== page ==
Here is a look at how to unify abstract photography and wedding photography.
Abstract photography really seeks to drop many of the proper principles used in photography, which is used to accurately and clearly portray the objects in front of the camera. Instead, abstract photography actually goes for the same principles of other types of art forms such as abstract painting. Here the camera is used to create works that are based in block colors, the intersections of lines, different plays of form, and in general an "abstract" approach to image construction. This type of fine art photography is much different than forms like constructed image photography, but instead forgoing even the basic assumption of capturing an image as it exists even in an altered sense. This seems at direct odds with wedding photography, which is designed to capture and beautify the memory of matrimony. Here is a look at some tips for abstract wedding photography, which is really just an effort to bring in the elements of abstract photography into weddings.
The thing that has to be kept in mind is that abstract photography is often based around an emotive experience that brings up emotions without a clear initiation of connection to real or imagined events. A wedding is a primarily emotional event for all those involved, which is a perfect unity point for abstract photography. With abstract wedding photography, try to go incrementally around what is going on, getting in very close to objects and color dynamics that draw out the emotions of the day. This can be things like a close-up of the veil in front of the bride's eyes, the corner of the smile of the groom, the reflection of a tear in someone's eye, and any other tiny fragment of a very large event. This is made abstract because the item is not put into the larger context of the event even though you may want to see those fragments clearly, which is one of the places that abstract photography may move away from conventional abstract photography.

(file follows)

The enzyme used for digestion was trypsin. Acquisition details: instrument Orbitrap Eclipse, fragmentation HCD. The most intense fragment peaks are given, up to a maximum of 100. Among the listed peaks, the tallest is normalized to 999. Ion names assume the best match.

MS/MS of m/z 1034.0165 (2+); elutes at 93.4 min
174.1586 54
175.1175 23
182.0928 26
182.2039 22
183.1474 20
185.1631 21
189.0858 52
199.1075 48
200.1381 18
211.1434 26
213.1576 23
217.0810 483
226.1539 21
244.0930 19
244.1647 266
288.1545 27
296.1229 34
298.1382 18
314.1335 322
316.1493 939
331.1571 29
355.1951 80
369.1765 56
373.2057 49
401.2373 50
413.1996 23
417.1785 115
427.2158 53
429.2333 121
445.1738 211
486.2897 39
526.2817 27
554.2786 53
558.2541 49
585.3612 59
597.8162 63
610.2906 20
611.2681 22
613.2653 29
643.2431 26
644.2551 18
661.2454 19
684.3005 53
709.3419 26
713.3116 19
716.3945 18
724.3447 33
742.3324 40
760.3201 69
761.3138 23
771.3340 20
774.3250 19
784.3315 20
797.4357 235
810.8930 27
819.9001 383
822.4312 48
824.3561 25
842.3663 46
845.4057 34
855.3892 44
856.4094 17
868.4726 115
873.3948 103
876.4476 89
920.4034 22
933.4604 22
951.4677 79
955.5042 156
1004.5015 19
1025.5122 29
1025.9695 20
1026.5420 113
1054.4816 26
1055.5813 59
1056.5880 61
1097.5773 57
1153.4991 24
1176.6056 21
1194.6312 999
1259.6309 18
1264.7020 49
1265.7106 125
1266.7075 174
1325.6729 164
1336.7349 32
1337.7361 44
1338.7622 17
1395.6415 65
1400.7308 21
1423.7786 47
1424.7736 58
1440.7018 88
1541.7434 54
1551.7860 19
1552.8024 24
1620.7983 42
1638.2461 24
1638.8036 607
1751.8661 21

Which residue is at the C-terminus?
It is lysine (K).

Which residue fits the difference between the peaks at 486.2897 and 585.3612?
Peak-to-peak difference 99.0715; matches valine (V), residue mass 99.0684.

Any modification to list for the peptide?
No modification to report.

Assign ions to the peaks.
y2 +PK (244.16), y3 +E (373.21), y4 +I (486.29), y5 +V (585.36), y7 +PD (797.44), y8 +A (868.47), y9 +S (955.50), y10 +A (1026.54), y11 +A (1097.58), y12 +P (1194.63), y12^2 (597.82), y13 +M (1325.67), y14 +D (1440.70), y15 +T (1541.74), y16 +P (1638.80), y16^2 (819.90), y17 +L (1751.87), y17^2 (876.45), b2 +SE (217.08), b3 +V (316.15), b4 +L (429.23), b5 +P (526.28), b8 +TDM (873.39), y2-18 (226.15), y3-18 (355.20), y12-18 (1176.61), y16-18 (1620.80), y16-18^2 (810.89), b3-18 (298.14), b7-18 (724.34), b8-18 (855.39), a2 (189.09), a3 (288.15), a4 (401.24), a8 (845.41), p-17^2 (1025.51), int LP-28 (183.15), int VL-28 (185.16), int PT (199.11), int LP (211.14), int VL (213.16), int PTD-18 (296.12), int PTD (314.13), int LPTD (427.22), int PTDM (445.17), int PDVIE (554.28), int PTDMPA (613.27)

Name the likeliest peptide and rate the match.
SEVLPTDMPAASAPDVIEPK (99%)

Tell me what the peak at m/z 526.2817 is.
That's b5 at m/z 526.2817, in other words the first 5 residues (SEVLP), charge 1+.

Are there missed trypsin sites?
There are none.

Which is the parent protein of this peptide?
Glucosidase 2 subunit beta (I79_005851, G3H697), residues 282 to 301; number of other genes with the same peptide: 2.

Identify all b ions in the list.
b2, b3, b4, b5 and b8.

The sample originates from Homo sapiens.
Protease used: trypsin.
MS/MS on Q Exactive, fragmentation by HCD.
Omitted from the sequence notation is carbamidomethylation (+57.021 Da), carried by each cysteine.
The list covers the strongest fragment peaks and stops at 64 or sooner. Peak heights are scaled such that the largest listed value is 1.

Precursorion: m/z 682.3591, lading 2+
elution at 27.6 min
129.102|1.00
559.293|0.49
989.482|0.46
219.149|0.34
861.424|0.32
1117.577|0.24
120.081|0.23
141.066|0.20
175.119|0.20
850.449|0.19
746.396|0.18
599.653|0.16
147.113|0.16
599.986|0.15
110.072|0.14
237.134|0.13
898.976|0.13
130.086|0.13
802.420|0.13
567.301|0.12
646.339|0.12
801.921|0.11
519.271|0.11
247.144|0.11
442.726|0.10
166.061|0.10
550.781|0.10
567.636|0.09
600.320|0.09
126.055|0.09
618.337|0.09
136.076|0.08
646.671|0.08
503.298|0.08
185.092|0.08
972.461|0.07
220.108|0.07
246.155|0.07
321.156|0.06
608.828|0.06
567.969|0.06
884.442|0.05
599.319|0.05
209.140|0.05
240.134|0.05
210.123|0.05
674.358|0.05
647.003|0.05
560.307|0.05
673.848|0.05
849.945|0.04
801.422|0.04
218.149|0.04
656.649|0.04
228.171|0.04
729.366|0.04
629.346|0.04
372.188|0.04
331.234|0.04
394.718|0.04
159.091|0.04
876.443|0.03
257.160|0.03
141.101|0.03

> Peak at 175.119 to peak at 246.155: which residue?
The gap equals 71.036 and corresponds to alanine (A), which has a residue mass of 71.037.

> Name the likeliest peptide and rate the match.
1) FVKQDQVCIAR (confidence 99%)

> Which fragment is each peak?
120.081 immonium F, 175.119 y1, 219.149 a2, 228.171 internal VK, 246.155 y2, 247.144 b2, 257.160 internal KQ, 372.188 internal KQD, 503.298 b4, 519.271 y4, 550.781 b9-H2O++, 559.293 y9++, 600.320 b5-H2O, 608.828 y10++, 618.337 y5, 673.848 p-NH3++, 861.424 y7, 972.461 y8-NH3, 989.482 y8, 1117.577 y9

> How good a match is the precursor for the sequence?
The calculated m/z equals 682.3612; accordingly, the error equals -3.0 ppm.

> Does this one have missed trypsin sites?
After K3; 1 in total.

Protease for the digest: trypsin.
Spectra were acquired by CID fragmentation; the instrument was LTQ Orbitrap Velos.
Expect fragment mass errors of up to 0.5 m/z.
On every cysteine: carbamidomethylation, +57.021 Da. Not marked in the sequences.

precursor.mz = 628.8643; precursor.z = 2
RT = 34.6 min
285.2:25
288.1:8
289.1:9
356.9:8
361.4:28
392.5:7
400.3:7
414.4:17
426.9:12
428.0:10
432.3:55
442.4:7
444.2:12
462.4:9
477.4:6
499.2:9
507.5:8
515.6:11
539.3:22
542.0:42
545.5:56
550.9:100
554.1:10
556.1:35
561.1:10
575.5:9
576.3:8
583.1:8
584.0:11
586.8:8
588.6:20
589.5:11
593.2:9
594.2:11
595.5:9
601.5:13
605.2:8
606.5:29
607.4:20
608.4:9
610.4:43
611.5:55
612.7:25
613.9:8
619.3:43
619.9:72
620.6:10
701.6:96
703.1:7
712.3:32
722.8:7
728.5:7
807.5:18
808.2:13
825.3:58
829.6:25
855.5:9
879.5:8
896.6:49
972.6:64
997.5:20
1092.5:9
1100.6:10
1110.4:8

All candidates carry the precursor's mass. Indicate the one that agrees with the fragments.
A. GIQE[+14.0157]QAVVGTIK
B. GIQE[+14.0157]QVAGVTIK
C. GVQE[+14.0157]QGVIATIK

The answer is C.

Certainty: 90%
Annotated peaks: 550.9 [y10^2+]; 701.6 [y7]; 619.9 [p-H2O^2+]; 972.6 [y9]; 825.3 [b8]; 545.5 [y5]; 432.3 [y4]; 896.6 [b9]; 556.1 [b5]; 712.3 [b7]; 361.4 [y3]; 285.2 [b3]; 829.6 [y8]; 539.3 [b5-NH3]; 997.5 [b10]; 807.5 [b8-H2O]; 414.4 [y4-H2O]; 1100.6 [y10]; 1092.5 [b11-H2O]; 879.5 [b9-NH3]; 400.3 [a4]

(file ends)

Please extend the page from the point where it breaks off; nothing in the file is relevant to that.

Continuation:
Focus and Exposure
One of the primary things that abstract photography does is forgo perfect focus and exposure except for how they produce an image disconnected from the subject. This principle can be ported over to abstract wedding photography, but in these cases you may want to actually provide spatial context to the image. You may want to have an out of focus shot of the bride walking down the aisle, with her white dress remaining dominant against an unrecognizable background. Here you can end up with iconic imagery that actually creates strong characters from your images.
If you are going to do this you may want to bring down the shutter speed below 1/60 and go without a tripod, which will add an immediate motion blur. Since "proper" exposure is not going to be your primary concern, you may be able to forgo artificial lighting altogether.
Abstract wedding photography gives you the freedom to draw out certain themes that would not be easy when you are actually doing representative wedding photography. This means that you can try to draw out the personalities of the bride and groom, the character of the family, and even the design of the location. This is actually done both during photography and afterwards in the photo editing process. When you are working in a program, such as Adobe Photoshop, you can go through and play around with altering the color patterns that you have in the location. Since abstract wedding photography is not as grounded in the appearance of the real world, you can feel free to develop a color schematic that is unique to your photography, yet draws something out about the imagery.
Source: author's own experience.